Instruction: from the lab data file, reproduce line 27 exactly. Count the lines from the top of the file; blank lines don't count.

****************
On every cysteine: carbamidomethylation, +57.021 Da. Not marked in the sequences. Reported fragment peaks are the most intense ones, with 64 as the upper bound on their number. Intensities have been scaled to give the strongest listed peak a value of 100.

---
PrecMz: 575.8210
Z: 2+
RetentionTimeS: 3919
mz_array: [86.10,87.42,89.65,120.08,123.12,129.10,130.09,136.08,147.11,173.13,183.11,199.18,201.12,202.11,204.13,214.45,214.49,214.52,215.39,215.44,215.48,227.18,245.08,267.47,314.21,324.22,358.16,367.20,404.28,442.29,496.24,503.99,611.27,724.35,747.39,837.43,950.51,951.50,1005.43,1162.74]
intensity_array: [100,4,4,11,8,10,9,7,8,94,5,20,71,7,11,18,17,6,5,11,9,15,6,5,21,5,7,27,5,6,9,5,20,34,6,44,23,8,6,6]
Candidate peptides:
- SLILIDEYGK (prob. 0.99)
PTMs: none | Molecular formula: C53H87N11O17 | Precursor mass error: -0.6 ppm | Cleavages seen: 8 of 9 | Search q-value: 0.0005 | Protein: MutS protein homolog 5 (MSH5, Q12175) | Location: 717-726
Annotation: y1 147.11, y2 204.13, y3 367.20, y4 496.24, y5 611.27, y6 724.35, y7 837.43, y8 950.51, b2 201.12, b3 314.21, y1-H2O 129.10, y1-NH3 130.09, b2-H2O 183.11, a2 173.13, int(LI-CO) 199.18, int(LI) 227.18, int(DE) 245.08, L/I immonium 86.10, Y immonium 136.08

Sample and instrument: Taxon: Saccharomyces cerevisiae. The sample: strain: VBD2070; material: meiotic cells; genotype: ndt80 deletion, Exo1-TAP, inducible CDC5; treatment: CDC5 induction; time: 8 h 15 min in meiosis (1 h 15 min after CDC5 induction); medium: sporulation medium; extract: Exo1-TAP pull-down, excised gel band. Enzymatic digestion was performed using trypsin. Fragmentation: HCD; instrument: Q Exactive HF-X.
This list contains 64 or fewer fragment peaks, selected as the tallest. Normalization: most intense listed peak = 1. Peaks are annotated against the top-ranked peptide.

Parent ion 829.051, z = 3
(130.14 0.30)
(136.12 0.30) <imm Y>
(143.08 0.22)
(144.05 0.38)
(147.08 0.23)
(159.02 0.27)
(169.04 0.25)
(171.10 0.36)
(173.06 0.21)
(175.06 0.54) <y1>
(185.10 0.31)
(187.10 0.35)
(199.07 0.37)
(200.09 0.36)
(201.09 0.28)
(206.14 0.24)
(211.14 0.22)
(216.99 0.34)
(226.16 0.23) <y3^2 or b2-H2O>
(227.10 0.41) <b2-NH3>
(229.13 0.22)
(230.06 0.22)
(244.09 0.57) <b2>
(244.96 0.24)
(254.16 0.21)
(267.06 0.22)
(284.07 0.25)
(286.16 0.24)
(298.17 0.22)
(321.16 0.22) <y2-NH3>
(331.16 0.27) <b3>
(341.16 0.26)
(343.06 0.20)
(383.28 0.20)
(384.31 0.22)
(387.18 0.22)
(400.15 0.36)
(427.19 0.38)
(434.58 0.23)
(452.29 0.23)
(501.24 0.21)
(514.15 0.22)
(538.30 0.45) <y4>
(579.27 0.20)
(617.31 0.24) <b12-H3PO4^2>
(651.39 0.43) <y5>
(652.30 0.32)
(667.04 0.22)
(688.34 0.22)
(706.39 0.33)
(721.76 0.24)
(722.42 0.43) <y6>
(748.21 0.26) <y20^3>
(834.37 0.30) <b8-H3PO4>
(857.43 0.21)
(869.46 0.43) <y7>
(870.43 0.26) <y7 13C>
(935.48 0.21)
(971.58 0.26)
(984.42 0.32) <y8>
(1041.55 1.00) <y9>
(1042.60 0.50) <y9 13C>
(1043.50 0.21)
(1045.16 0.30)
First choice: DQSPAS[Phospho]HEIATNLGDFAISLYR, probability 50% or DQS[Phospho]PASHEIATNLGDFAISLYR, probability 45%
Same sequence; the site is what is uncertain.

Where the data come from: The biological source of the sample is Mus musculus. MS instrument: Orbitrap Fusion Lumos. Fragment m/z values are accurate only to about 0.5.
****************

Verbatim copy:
(199.07 0.37)